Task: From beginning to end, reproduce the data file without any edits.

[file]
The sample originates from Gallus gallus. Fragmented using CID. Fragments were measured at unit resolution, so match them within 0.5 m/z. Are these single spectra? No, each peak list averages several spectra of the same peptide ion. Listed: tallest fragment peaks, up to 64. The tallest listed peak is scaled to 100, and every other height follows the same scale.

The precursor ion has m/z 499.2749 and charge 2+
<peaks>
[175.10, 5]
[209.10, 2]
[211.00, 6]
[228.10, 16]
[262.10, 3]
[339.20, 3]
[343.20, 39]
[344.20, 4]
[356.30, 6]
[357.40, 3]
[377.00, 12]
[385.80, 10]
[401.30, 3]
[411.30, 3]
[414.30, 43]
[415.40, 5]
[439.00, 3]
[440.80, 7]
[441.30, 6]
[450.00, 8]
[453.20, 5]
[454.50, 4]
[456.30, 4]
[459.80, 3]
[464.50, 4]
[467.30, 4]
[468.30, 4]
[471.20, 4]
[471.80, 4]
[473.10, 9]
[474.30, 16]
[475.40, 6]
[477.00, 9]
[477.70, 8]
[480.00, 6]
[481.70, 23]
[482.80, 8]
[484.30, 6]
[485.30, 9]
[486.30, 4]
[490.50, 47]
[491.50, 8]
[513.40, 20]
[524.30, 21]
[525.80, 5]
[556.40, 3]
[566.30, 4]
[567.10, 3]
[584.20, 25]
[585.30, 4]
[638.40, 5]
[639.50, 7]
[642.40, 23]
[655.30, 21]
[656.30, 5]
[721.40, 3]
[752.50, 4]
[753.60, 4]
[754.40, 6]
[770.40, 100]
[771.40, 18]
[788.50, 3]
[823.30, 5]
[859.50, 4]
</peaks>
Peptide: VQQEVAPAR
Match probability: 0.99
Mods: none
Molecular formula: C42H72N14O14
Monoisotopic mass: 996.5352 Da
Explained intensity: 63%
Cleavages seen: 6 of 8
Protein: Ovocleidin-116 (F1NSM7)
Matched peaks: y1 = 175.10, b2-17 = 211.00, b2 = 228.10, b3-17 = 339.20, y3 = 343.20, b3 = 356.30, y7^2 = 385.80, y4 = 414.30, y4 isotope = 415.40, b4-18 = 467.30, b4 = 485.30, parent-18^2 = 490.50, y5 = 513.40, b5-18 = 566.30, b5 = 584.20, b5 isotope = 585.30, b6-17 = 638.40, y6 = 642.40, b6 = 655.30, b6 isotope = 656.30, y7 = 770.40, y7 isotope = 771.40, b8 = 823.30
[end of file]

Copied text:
The sample originates from Gallus gallus. Fragmented using CID. Fragments were measured at unit resolution, so match them within 0.5 m/z. Are these single spectra? No, each peak list averages several spectra of the same peptide ion. Listed: tallest fragment peaks, up to 64. The tallest listed peak is scaled to 100, and every other height follows the same scale.

The precursor ion has m/z 499.2749 and charge 2+
<peaks>
[175.10, 5]
[209.10, 2]
[211.00, 6]
[228.10, 16]
[262.10, 3]
[339.20, 3]
[343.20, 39]
[344.20, 4]
[356.30, 6]
[357.40, 3]
[377.00, 12]
[385.80, 10]
[401.30, 3]
[411.30, 3]
[414.30, 43]
[415.40, 5]
[439.00, 3]
[440.80, 7]
[441.30, 6]
[450.00, 8]
[453.20, 5]
[454.50, 4]
[456.30, 4]
[459.80, 3]
[464.50, 4]
[467.30, 4]
[468.30, 4]
[471.20, 4]
[471.80, 4]
[473.10, 9]
[474.30, 16]
[475.40, 6]
[477.00, 9]
[477.70, 8]
[480.00, 6]
[481.70, 23]
[482.80, 8]
[484.30, 6]
[485.30, 9]
[486.30, 4]
[490.50, 47]
[491.50, 8]
[513.40, 20]
[524.30, 21]
[525.80, 5]
[556.40, 3]
[566.30, 4]
[567.10, 3]
[584.20, 25]
[585.30, 4]
[638.40, 5]
[639.50, 7]
[642.40, 23]
[655.30, 21]
[656.30, 5]
[721.40, 3]
[752.50, 4]
[753.60, 4]
[754.40, 6]
[770.40, 100]
[771.40, 18]
[788.50, 3]
[823.30, 5]
[859.50, 4]
</peaks>
Peptide: VQQEVAPAR
Match probability: 0.99
Mods: none
Molecular formula: C42H72N14O14
Monoisotopic mass: 996.5352 Da
Explained intensity: 63%
Cleavages seen: 6 of 8
Protein: Ovocleidin-116 (F1NSM7)
Matched peaks: y1 = 175.10, b2-17 = 211.00, b2 = 228.10, b3-17 = 339.20, y3 = 343.20, b3 = 356.30, y7^2 = 385.80, y4 = 414.30, y4 isotope = 415.40, b4-18 = 467.30, b4 = 485.30, parent-18^2 = 490.50, y5 = 513.40, b5-18 = 566.30, b5 = 584.20, b5 isotope = 585.30, b6-17 = 638.40, y6 = 642.40, b6 = 655.30, b6 isotope = 656.30, y7 = 770.40, y7 isotope = 771.40, b8 = 823.30